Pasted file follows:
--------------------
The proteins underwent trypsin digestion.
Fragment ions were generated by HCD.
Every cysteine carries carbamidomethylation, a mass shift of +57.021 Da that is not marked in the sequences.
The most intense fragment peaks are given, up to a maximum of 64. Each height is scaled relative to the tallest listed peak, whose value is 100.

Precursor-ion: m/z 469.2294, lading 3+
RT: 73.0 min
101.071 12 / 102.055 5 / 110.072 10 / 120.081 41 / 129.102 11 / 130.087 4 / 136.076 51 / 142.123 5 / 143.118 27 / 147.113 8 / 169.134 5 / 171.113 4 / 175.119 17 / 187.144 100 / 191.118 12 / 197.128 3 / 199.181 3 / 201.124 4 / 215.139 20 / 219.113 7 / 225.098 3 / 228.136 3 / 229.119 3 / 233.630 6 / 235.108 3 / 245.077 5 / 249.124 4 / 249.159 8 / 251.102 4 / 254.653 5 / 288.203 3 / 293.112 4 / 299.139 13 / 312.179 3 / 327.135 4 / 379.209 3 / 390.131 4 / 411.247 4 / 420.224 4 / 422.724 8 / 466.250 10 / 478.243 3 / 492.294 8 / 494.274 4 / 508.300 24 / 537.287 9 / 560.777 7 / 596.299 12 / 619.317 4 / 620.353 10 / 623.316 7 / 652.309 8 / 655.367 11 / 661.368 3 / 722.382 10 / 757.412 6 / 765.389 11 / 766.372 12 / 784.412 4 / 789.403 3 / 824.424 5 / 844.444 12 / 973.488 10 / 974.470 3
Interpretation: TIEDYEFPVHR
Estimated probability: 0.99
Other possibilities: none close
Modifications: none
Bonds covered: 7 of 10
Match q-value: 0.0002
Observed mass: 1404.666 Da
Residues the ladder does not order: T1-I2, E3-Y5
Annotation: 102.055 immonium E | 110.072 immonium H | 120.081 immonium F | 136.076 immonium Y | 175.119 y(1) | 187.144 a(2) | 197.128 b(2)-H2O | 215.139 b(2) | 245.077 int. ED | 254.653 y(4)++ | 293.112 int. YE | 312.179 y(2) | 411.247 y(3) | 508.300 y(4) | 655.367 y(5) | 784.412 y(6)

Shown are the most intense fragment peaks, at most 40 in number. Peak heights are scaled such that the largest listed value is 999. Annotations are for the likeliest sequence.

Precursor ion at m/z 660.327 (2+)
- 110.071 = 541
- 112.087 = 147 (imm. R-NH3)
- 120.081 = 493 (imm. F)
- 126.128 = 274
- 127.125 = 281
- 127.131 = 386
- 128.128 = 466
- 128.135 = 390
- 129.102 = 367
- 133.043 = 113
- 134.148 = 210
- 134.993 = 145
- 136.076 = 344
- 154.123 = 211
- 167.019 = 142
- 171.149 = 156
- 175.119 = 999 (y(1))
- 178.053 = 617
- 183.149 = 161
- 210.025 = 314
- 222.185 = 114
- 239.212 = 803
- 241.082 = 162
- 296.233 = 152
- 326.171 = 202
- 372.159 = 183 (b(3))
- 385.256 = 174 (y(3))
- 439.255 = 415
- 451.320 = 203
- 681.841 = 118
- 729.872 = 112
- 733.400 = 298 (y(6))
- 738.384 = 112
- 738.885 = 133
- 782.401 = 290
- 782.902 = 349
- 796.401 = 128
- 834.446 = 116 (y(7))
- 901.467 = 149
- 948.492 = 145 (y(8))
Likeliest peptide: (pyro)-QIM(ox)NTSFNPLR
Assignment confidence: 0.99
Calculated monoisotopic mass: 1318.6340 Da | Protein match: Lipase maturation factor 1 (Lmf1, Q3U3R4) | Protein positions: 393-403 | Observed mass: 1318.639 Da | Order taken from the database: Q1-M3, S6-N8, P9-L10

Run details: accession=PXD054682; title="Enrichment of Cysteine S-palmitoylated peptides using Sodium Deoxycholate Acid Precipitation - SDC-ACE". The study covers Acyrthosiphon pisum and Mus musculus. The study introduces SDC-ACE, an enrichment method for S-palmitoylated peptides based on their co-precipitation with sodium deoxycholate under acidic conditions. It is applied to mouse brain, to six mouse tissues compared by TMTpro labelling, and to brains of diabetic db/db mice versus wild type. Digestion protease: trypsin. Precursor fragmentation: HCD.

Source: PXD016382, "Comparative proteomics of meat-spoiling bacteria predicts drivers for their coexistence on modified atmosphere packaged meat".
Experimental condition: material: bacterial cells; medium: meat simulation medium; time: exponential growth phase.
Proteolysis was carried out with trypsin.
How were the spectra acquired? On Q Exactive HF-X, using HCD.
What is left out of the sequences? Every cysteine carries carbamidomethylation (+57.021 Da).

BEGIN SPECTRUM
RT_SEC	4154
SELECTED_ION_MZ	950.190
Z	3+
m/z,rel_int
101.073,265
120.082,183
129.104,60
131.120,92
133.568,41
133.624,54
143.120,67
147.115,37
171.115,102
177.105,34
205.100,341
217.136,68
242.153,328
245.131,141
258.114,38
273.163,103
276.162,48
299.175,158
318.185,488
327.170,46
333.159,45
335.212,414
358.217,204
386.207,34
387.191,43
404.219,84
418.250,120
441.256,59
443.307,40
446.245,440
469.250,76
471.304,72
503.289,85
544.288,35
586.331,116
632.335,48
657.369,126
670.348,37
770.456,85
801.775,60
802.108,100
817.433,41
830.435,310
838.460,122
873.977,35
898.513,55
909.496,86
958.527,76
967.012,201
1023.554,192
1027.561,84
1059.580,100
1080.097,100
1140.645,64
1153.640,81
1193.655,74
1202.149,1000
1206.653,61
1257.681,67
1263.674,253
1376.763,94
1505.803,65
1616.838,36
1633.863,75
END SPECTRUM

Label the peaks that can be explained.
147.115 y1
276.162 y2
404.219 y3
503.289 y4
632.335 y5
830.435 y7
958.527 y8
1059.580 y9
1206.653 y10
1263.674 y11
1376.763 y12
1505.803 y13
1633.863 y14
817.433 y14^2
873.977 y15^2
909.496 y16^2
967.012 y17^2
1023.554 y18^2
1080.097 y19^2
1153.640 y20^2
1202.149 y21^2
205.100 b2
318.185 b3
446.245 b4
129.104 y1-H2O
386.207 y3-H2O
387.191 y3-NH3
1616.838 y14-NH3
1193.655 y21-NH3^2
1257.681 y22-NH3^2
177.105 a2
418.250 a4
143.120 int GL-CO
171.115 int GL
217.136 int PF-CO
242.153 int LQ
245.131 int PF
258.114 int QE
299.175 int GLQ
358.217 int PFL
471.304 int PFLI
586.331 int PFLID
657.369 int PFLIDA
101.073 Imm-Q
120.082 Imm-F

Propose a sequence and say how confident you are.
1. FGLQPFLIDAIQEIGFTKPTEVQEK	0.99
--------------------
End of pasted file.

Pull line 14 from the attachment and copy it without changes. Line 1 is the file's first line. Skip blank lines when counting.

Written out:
Observed mass: 1404.666 Da